How I prepared for Oracle’s OCA exam

Hurray! Hurray! I just passed the OCA exam!

I’ll follow Don Seiler’s idea and try to help other DBAs by describing how I prepared for the exam.

  1. I was a production DBA for over three years prior to taking the exam. This experience was critical for passing the exam, because it is rather difficult to memorize 500 pages. Experience puts things in context, making them easier to remember. Also, you don’t have to memorize the things you do several times a week.
  2. I used only Oracle 10g OCP Certification All-in-One Exam Guide , I can’t say it is perfect, but it was good enough. One thing that really confused me is that the book gave a lot of attention to how to do tasks in the db console, it had tons of screenshots and explanations. I never used dbconsole in my life, and I assumed that being familiar with how to perform tasks in the dbconsole will be important part of the exam, so I spent tons of time studying these screenshots. Turned out it was completely useless.
  3. I studied for the exam for about three weeks. Reading about a chapter every day. I’m not sure it is a recommended method, by the time I finished reading the book and started the sample exams I discovered that I forgot much of the first chapters. Next time I may try taking a week off before the test and really immerse myself in the material.
  4. The weekend before the exam, I hiked up Mount Shasta. Probably not a good study method, but it was lots of fun and therefore highly recommended.
  5. The day before the exam a co-worker lent me his study book. I don’t remember which one it was, but I do remember that it was rather different than what I used. I was especially confused by the fact that his book claimed that Dictionary Cache is used to cache parsed SQL statement and is an optional structure and that you can’t install Oracle with OUI if you don’t export ORACLE_HOME and ORACLE_SID first. Now, I know Oracle’s memory structures inside out, but a day before the exam these kind of things can really shake your confidence. I recommend learning from more than one source, but I don’t recommend swapping the source one day before the exam.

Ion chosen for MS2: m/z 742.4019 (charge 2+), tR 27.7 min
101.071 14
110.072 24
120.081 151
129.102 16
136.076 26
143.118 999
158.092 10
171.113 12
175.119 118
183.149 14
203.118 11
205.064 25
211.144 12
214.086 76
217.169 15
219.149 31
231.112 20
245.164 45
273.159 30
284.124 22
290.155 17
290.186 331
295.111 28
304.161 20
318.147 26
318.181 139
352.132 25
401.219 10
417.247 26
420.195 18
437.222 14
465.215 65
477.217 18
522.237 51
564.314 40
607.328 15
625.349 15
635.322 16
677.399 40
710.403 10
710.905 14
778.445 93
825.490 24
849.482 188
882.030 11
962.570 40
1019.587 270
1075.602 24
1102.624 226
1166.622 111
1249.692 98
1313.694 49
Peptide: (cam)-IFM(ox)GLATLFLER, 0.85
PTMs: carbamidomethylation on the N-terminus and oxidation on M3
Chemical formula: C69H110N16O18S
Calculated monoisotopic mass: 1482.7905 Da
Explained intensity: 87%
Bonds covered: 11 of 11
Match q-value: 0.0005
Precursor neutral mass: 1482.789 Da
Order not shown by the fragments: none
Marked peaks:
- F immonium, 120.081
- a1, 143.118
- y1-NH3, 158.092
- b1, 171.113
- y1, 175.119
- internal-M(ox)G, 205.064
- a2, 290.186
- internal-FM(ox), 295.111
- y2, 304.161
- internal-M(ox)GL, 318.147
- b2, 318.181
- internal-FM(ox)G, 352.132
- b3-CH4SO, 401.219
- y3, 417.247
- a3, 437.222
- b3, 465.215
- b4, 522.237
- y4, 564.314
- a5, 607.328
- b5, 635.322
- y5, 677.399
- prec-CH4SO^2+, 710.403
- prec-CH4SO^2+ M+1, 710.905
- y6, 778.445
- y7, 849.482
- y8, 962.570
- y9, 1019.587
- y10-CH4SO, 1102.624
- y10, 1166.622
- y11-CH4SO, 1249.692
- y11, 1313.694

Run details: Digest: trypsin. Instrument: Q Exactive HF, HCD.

6. Read every question several times and then go back and review. During the review I found out that a question I first understood as “which tablespaces can’t be taken offline” was actually “which tablespaces can be taken offline”, there is no reason to lose points to something silly like this.

Good luck to all of you studying for the exam. I know there is a lot of controversy regarding the certifications – whether they are worth anything or mean anything. I’m pretty sure you can be a bad DBA, study for the exam and pass, but I also think that studying for the exam made me a slightly better DBA, because reviewing the basics is always important, because there were some tasks I always did in a certain way and while studying I learned there are other ways to do it, and because I never knew how to use profiles, do external authentication or connect with ezconnect before studying for this exam.


Managing your automation

While I keep stressing the importance and value in automating and scheduling tasks such as backups, nightly reports and cleanups, I never really mentioned what a mess the entire system can become when the automation is not managed carefully.

It starts by the place where you keep the scripts – if you keep all the scripts you need on each machine, each machine will eventually run very different scripts. They will just naturally evolve in different directions – which is not fun to manage and maintain. If you have a central location where you keep all scripts and run them from there – eventually someone will make a change to a script that will work on some machines but will break on others. I recommend working with a central repository, preferably with version control.

Then there is the issue of who owns each script. Unless you believe in complete shared ownership, you will want to record who is responsible for each script and at least notify him when making changes.

There is also the issue of what each script is supposed to be doing. Documentation is extremely important, and good documentation starts with one or two lines at the top of the script explaining what this script is good for. We also document what are the common cases that make the script fail and how to resolve them.

Finally, you will want to record the priority of the script. We have two priorities – 911 and can wait. 911 is for scripts that when they fail you want to wake up the DBA. Backups are our only example for 911 script. Everything else can wait till morning. Before we documented this, we’d get phone calls at 2am about the daily AWR failing. Remember that operators always fail on the side of waking up the DBA, so be extra clear about when not to call you.

If you feel that you are drowning in scripts and you spend most of your day looking for scripts and fixing errors that should never have been there in the first place, you are probably not managing your scripts correctly. Even simple steps towards a more organized automation will significantly improve the situation.